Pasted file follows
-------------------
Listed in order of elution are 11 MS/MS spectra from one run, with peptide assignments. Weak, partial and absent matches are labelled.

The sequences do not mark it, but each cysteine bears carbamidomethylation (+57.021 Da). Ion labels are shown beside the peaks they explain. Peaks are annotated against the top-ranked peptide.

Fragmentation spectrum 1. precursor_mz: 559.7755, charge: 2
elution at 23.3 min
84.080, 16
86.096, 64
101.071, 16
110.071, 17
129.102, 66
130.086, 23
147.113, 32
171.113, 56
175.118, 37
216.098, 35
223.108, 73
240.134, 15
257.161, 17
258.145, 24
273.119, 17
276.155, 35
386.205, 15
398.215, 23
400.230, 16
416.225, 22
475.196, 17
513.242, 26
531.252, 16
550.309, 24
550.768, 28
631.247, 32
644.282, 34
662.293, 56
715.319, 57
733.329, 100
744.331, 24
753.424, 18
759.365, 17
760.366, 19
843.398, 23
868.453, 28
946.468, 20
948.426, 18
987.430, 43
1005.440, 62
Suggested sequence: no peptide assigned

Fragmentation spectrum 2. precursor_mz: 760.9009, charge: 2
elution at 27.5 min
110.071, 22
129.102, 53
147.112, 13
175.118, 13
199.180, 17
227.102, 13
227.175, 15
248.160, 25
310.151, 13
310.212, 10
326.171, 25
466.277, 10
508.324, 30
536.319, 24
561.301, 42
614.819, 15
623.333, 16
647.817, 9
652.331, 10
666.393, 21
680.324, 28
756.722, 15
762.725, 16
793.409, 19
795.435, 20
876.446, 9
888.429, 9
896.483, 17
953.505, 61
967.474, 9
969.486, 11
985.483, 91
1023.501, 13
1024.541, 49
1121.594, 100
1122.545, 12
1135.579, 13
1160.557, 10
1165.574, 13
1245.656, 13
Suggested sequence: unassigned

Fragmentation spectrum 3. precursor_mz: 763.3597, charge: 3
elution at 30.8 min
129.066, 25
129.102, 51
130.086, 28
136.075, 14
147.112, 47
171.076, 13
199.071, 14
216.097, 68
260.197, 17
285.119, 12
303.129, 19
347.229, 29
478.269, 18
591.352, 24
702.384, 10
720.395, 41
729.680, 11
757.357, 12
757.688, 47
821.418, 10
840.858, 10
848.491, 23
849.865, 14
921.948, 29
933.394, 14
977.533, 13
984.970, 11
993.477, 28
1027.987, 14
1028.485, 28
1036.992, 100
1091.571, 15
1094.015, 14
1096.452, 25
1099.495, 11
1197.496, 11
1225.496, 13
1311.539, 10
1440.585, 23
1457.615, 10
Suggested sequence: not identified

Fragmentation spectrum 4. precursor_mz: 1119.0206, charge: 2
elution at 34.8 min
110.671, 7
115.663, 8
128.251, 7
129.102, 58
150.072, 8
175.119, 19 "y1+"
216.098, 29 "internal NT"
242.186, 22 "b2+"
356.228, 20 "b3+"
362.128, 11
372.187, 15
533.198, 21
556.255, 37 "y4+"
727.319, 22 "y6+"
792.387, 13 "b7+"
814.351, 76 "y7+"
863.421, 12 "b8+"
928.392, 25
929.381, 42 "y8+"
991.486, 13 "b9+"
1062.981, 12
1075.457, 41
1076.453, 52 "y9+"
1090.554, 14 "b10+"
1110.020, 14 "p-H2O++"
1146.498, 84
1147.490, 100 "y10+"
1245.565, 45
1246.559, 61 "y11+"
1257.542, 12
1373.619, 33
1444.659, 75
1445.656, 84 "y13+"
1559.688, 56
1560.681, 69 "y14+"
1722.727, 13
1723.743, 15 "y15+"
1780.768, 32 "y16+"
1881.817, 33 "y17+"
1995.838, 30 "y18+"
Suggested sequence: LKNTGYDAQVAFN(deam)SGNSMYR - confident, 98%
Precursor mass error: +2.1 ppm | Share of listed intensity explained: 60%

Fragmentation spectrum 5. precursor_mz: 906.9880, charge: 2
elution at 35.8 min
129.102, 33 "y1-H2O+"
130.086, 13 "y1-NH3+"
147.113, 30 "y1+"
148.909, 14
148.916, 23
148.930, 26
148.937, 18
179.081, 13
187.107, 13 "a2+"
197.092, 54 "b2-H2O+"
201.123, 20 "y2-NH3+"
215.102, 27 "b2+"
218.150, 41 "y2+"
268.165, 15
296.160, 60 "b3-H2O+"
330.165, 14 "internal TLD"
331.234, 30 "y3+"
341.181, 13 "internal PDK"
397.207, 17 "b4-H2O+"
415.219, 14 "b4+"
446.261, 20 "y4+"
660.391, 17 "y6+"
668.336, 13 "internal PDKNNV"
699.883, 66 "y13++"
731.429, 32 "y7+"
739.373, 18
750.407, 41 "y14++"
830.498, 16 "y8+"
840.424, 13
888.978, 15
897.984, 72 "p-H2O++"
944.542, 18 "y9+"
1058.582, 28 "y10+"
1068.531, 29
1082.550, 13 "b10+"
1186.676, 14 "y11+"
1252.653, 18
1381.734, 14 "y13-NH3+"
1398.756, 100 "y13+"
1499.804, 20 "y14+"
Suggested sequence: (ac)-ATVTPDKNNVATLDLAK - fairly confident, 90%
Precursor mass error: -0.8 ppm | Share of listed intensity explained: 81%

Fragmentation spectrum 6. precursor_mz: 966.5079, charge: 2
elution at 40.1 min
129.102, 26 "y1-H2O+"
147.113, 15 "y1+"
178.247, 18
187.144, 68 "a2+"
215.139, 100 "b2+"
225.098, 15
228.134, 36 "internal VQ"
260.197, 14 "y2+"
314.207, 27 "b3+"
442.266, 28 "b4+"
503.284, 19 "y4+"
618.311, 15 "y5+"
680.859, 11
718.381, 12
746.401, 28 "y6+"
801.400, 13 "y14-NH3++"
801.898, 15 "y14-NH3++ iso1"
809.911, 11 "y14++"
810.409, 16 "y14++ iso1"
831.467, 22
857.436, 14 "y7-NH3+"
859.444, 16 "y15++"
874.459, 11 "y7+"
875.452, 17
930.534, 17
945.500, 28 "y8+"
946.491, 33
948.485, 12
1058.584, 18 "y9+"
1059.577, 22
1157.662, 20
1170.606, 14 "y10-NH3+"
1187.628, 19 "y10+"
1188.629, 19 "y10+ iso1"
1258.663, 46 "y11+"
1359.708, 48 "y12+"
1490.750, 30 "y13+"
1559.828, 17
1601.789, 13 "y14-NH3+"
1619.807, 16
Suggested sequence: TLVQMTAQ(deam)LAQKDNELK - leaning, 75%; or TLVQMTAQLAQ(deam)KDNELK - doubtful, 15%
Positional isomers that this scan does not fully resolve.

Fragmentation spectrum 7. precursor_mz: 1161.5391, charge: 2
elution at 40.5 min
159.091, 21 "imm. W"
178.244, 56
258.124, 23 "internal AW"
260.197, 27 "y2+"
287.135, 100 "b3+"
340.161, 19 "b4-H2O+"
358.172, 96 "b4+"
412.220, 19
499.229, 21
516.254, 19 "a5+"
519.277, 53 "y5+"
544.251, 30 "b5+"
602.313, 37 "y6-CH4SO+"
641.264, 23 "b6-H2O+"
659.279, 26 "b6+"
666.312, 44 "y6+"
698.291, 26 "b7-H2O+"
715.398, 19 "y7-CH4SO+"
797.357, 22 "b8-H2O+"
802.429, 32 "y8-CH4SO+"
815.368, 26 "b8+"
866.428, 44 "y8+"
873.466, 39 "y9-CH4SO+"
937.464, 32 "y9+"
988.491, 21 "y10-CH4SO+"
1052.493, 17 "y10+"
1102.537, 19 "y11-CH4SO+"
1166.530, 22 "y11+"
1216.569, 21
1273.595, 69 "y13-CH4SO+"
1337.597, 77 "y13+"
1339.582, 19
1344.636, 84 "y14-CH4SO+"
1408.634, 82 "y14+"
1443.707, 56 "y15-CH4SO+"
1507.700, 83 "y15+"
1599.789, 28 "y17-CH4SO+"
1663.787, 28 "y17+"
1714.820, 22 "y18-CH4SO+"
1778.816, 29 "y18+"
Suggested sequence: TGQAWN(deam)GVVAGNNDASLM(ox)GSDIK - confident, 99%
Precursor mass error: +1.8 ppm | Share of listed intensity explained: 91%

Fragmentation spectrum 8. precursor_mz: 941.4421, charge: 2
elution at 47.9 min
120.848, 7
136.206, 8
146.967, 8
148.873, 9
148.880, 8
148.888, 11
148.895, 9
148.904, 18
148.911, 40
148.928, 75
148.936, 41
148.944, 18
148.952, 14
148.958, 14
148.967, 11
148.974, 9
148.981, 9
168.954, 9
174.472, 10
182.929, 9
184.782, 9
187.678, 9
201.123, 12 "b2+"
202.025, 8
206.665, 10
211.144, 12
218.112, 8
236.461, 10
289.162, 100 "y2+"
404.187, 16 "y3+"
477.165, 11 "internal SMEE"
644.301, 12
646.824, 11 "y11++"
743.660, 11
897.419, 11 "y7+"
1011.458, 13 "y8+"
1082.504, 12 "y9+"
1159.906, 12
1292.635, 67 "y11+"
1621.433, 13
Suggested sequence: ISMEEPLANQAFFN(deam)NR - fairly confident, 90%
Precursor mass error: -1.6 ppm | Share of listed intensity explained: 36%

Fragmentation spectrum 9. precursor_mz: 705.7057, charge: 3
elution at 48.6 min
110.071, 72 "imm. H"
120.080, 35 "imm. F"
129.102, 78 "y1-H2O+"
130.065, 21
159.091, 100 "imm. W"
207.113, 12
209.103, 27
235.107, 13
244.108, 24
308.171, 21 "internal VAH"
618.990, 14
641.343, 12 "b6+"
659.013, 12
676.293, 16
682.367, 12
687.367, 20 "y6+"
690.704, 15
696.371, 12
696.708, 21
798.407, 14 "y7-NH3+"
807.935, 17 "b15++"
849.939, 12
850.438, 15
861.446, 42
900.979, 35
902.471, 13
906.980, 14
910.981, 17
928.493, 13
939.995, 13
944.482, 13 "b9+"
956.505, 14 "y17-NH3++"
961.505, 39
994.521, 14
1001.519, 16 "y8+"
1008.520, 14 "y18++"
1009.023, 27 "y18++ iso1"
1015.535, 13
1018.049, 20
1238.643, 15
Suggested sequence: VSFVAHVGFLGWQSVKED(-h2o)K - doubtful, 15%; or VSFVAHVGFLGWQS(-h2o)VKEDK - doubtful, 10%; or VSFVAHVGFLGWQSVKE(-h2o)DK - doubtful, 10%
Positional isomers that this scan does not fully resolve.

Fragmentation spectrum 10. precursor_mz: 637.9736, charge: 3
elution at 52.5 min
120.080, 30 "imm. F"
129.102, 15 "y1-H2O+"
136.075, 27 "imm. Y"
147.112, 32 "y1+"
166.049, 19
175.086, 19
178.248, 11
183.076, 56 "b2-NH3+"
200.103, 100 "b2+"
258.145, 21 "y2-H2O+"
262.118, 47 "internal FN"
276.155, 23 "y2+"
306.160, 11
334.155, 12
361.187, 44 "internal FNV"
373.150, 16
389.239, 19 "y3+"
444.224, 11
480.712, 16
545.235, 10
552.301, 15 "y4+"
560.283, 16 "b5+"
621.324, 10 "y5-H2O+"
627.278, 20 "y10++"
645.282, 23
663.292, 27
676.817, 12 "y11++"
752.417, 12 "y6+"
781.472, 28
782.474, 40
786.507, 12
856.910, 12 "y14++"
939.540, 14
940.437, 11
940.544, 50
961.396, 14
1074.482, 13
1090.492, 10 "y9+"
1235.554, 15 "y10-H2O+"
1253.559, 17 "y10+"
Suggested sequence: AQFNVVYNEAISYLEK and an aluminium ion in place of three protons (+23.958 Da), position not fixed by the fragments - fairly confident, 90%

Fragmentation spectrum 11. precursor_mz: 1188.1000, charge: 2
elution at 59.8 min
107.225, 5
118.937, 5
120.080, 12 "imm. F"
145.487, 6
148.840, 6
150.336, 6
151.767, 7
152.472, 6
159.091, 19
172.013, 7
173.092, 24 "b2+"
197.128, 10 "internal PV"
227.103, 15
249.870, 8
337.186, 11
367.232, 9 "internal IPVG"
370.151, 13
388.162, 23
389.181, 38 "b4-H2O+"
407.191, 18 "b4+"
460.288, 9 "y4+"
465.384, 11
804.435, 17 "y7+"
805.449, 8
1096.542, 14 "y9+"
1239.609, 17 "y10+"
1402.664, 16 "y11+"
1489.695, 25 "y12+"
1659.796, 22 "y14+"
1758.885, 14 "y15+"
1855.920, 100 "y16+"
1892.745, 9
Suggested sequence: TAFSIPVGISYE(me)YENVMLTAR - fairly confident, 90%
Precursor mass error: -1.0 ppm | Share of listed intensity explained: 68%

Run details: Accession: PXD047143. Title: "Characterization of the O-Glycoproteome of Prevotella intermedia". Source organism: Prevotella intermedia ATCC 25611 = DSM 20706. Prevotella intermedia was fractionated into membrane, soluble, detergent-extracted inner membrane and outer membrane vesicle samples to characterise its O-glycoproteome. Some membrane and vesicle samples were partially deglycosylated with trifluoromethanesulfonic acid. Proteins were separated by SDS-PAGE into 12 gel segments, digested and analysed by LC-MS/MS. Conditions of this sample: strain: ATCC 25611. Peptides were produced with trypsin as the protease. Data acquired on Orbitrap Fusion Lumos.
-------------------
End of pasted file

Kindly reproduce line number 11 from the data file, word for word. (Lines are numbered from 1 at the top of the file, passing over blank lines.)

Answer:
147.113, 32